There is no link at all between what the minimum wage should or should not be and average labour productivity. Even conceptually the link can only be between low skill labour productivity and that minimum wage. It’s entirely true to say that average labour productivity has risen in the US in recent decades. That’s as a result of the increased mechanisation of the way that we produce many things. But there’s no evidence at all that low skilled labour productivity has risen over that same period. And thus no argument that the minimum wage should have risen in lockstep with average productivity.

I make much the same argument here.


Seattle’s $15 minimum wage: Buyer’s remorse before the sale

Even as it was being announced and celebrated by some members of his income inequality committee, the political leaders acknowledged the Seattle mayor’s $15 minimum wage proposal would undergo tweaking before it was adopted by the city council. Remember Councilmember Nick Licata’s comments about legislators liking to get their “fingerprints” on such things.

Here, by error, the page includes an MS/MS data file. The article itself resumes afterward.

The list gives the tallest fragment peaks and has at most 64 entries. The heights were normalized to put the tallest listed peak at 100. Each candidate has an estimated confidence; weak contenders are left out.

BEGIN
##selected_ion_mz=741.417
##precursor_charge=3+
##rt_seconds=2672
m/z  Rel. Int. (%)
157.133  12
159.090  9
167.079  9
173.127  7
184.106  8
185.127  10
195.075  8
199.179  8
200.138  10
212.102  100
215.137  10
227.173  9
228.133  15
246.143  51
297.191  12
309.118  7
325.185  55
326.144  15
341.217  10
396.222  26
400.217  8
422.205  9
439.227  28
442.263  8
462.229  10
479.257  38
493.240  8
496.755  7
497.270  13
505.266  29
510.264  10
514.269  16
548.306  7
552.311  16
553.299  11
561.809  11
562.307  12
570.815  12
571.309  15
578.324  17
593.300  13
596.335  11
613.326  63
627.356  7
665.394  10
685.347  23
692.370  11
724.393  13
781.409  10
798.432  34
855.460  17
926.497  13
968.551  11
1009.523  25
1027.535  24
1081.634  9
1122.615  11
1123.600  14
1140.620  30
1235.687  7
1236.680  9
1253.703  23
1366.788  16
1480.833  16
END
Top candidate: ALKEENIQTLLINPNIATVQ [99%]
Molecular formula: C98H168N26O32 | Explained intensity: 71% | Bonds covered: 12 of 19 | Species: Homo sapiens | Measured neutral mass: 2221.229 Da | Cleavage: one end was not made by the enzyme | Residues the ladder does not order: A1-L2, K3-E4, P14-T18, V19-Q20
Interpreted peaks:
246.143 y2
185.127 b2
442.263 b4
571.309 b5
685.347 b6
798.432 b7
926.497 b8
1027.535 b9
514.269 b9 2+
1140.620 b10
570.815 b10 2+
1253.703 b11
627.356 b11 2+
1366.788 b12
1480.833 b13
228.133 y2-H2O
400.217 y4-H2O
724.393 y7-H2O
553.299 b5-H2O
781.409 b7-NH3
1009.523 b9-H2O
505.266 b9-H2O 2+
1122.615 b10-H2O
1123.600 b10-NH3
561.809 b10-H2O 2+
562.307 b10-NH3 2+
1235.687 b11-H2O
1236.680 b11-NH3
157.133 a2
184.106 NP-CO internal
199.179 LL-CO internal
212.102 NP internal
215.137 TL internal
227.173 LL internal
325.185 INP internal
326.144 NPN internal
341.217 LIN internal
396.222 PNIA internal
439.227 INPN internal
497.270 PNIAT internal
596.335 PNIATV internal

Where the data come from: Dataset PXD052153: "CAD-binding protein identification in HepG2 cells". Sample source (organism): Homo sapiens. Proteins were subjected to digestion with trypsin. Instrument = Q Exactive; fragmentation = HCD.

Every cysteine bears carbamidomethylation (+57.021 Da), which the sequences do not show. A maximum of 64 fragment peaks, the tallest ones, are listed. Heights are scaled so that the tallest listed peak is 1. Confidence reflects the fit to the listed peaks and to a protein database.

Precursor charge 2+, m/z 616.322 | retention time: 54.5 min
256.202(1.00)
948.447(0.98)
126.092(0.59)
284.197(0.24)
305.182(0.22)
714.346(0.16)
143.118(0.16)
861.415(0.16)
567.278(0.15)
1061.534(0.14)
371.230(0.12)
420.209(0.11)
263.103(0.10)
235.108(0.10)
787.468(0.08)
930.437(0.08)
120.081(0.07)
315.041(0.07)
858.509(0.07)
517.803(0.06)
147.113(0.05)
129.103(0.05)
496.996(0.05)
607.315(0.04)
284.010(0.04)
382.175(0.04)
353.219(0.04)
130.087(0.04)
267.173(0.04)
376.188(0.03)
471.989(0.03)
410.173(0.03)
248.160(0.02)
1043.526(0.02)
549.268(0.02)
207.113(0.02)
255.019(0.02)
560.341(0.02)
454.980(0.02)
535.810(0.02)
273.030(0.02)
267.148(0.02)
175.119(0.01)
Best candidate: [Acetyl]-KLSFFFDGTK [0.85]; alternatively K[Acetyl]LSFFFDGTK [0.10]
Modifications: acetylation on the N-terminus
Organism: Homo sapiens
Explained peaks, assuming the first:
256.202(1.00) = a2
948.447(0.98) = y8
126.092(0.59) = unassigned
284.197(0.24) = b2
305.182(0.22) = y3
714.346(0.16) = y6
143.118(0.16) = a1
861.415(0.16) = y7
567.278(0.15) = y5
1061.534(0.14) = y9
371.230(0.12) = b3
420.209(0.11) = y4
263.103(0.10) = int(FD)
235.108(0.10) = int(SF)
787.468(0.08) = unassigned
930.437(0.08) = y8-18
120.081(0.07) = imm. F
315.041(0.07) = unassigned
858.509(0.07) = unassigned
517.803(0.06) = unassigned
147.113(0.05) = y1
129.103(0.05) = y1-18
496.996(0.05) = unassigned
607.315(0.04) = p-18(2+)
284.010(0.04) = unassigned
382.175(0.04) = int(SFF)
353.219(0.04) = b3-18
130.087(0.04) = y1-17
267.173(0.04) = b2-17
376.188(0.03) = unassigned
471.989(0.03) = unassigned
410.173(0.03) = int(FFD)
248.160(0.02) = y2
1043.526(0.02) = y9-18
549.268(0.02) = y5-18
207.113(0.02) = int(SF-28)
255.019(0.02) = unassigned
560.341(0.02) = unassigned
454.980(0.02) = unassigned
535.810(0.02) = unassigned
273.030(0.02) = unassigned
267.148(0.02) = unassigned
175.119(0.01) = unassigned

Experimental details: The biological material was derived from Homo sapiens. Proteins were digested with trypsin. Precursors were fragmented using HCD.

There’s been a lot of talk the last few days about how the mayor’s plan, a work in progress, may be coming apart. Crosscut offers one perspective.

Councilmember Sally Clark, who chairs the Committee on Minimum Wage and Income Inequality, sought to play down suggestions that the mayor’s compromise is unraveling. Council’s questions and exploration of changes to his suggested legislation are a normal part of the process. “This is what we get paid to do,” Clark said. But, as Publicola reports, labor leaders are already troubled by the possibility of a two-tiered payment system where businesses get to pay lower wages to teenagers and some trainees. If that’s going to happen, labor leaders want the council to compensate by introducing alternative, worker-friendly changes to the mayor’s plan.